Zarrow son carried on family's commitment to charity
BY TIM STANLEY World Staff Writer
Monday, December 31, 2012
12/31/12 at 5:55 AM
Scott Foreman Zarrow, a Tulsa attorney who as a member of one of the city's most prominent oil-industry families not only served as legal counsel for many of its enterprises, but also carried on its famous commitment to charity, died Sunday in Tulsa.
He was 54.
A service has been set for noon Tuesday at Congregation B'nai Emunah with burial to follow at Rose Hill Cemetery. No visitation is planned. Fitzgerald Ivy Funeral Home is in charge of arrangements.
Zarrow died from an aggressive form of colon cancer, family members said. He returned to Tulsa in late December after seeking treatment in Rochester, Minn., and Palo Alto, Calif.
An attorney and president of Foreman Investment Capital LLC in Tulsa, Zarrow was the son of late Tulsa oil executive and philanthropist Jack Zarrow.
After its founding by his older brother Henry Zarrow, Jack Zarrow joined him in building Tulsa-based Sooner Pipe and Supply into one of the world's best-known oil-and-gas supply firms, with a number of non-pipeline oil enterprises spinning off from it.
Scott Zarrow would later join them, serving for many years as general counsel for Sooner Pipe and Supply, in which role he worked with his father and uncle, helping guide sales, acquisitions and other efforts.
During a three-year sojourn in Scotland, Zarrow served as the managing director of TK Valve, a Sooner-allied company that manufactured parts for use in petroleum refineries.
Scott Zarrow was born in Tulsa in 1958, the youngest child and only son of Jack and Maxine Zarrow.
He attended Tulsa Public Schools and in 1976 graduated from Edison High School.
After obtaining a degree from Stanford University, Zarrow was accepted into the University of Texas law school.
There, on the first day of class, he met fellow student Hilary Wiener, who was to become his wife.
Named to the Order of the Coif, a legal honors society, Zarrow would go on to graduate with honors, returning to Tulsa soon after to join the family business as an attorney.
Zarrow's record for achievement is now inspiring his own daughters: Alison Zarrow, who is co-founder of a beverage business in Palo Alto, Calif., and her sister Rachel Zarrow, a senior at Stanford University.
In fact, it is largely because of their father's influence and encouragement that they are going the directions they are.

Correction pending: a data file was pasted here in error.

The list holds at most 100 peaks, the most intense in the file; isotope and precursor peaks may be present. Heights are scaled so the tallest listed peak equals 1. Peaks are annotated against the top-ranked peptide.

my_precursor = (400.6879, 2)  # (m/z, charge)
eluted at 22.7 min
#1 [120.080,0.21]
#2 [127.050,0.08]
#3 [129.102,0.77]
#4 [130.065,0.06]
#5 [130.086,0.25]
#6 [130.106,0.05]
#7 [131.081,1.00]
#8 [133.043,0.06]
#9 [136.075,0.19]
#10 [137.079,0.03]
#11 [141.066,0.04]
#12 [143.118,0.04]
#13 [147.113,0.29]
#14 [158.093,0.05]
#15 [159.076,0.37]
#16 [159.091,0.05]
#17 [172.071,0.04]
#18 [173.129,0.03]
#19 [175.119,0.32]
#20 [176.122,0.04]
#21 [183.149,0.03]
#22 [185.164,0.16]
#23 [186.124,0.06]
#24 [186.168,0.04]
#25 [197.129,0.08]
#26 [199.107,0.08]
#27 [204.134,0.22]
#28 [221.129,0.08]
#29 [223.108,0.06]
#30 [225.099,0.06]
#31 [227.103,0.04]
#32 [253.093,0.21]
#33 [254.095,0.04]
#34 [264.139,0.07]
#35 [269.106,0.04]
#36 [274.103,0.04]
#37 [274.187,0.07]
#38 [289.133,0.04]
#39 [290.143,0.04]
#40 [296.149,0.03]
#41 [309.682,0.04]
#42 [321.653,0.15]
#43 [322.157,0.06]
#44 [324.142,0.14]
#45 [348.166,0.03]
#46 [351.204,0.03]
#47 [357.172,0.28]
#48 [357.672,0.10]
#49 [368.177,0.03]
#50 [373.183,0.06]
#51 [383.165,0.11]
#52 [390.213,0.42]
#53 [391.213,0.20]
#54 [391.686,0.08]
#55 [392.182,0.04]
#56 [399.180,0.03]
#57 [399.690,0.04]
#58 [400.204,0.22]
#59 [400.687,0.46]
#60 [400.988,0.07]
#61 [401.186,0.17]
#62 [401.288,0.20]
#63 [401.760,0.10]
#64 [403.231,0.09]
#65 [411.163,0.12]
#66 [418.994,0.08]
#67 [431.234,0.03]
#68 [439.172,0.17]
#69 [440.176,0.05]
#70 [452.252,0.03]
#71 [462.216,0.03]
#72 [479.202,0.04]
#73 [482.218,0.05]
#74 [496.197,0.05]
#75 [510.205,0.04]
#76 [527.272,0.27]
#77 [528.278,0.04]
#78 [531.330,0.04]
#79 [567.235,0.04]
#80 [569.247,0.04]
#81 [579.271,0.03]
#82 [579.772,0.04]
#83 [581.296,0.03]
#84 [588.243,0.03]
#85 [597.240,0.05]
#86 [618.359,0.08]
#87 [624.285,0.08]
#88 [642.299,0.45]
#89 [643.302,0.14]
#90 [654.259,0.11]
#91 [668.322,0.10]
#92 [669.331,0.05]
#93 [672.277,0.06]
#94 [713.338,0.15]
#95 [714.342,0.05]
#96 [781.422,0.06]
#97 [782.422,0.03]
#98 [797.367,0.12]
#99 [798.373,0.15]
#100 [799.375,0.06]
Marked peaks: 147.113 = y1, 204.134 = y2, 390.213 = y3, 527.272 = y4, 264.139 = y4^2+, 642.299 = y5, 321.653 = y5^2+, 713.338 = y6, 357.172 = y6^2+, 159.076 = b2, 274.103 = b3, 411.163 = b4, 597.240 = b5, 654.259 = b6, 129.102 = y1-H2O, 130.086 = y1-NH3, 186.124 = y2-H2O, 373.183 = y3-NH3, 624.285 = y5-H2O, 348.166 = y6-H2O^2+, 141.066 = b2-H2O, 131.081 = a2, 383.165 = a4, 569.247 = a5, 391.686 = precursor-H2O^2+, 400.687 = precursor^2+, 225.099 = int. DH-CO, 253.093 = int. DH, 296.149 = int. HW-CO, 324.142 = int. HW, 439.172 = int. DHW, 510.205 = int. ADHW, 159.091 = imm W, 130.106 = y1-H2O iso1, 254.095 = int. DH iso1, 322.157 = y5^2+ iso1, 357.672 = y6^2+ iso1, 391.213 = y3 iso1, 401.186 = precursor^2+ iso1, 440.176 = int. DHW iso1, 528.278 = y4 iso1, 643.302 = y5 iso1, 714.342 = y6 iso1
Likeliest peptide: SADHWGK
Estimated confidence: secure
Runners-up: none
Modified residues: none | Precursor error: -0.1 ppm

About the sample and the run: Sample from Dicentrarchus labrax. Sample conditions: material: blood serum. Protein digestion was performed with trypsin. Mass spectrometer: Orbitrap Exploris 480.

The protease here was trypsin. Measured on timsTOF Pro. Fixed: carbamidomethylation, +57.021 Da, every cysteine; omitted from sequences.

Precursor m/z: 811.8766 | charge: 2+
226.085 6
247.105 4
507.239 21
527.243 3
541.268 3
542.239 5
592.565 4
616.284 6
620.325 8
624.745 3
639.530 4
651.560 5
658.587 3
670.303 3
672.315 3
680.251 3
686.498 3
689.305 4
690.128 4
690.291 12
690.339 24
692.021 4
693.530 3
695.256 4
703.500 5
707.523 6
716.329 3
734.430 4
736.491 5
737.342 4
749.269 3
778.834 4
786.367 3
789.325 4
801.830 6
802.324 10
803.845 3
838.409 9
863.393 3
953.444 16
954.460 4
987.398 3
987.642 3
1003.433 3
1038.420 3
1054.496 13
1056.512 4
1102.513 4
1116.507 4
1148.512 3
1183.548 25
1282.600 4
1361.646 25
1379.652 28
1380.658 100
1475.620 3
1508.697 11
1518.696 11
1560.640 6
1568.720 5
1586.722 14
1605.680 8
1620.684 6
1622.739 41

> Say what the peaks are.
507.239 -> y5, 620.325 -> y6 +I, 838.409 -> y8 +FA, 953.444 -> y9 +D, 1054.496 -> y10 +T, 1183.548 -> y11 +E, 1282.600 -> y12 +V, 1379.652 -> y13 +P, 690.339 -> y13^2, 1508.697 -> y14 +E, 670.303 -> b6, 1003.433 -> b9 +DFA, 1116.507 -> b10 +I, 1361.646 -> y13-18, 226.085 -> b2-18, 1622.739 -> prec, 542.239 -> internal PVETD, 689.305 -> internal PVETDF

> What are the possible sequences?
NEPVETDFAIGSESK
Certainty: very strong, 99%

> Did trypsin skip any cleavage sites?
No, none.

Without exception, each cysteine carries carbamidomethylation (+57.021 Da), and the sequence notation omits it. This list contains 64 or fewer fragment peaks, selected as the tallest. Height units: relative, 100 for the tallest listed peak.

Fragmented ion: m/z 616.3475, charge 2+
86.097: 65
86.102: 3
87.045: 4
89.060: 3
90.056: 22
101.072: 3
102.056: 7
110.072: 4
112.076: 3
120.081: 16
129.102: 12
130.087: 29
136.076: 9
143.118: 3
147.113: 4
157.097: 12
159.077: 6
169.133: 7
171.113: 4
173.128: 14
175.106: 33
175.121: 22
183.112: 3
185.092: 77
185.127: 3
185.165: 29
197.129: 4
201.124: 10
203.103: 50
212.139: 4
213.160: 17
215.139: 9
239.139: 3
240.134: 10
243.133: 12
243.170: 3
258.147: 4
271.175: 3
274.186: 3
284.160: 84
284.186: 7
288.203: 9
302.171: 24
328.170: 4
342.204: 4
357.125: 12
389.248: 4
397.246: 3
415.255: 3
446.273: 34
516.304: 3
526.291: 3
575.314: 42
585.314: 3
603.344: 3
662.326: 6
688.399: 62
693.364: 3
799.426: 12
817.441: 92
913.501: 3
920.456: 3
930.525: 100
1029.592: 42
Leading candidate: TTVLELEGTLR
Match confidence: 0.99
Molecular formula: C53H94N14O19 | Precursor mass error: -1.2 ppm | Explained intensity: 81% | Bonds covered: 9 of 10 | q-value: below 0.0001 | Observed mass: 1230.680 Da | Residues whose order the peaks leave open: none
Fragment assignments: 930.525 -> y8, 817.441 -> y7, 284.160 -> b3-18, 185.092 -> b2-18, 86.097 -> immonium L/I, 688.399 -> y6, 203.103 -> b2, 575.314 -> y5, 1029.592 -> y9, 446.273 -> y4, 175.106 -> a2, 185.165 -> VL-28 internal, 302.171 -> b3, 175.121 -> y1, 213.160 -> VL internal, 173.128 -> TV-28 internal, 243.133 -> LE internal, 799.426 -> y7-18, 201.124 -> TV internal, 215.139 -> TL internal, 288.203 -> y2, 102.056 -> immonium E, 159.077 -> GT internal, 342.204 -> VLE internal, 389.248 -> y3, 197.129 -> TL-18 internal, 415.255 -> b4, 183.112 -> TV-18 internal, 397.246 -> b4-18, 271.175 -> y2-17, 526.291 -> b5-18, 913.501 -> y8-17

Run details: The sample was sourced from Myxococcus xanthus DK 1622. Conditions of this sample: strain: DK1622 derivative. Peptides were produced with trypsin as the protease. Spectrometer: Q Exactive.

"Our dad supported us no matter how far-fetched or improbable the idea might seem," Alison said.
From him they learned that "with a lot of planning, a willingness to roll up your sleeves, and a self-deprecating sense of humor, any venture is possible," she added.
A trustee of the Maxine and Jack Zarrow Family Foundation and the Zarrow Families Foundation, Scott Zarrow had also served on the boards of the Tulsa Housing Authority, Hillcrest HealthCare System and the Morningside Foundation.
Ruth Nelson, with whom Zarrow shared many of the same causes, served with him on the Housing Authority board for more than six years after first teaming with him on a Tulsa Transit sub-committee.
"That early interaction (on Tulsa Transit) convinced me that because of his dedication, intelligence, judgment and sense of humor, Scott was a treasure to be sought for any board or cause I cared about," Nelson said.
With THA, he lived up to all of that, she added.
Whether as a frontline warrior or as an attorney plowing through HUD regulations, Zarrow gave his full attention and thorough vetting to every problem or issue before him, she said.
Nelson added: And "even in the darkest hours, he always found the humor in things."
To Tulsa's Jewish community, Zarrow was a patron almost without peer.
He was former president of Congregation B'nai Emunah and the Tulsa Jewish Retirement Center and was a founding board member of the center-affiliated Miller Hospice.
In 2000, he led efforts to restore the synagogue at Peoria Avenue and 17th Street and more recently chaired a similar project for the retirement center.
Scott Zarrow was preceded in death by his father, Jack Zarrow.
Survivors include his wife, Hilary Zarrow; two daughters, Alison Zarrow and Rachel Zarrow; his mother, Maxine Zarrow; and two sisters, Gail Richards and her husband, Kip, and Kathy Zarrow.
Memorial contributions may go to Congregation B'nai Emunah in Tulsa or to the Mayo Clinic in Rochester, Minn., for colon cancer DNA marker research.
Original Print Headline: Zarrow son carried on family's philanthropy
Tim Stanley 918-581-8385
Scott Foreman Zarrow: The son of late Tulsa oil executive and philanthropist Jack Zarrow, Scott Zarrow was not only a trustee of the Maxine and Jack Zarrow Family Foundation and the Zarrow Families Foundations, but also served on the boards of the Tulsa Housing Authority, Hillcrest HealthCare System and the Morningside Foundation.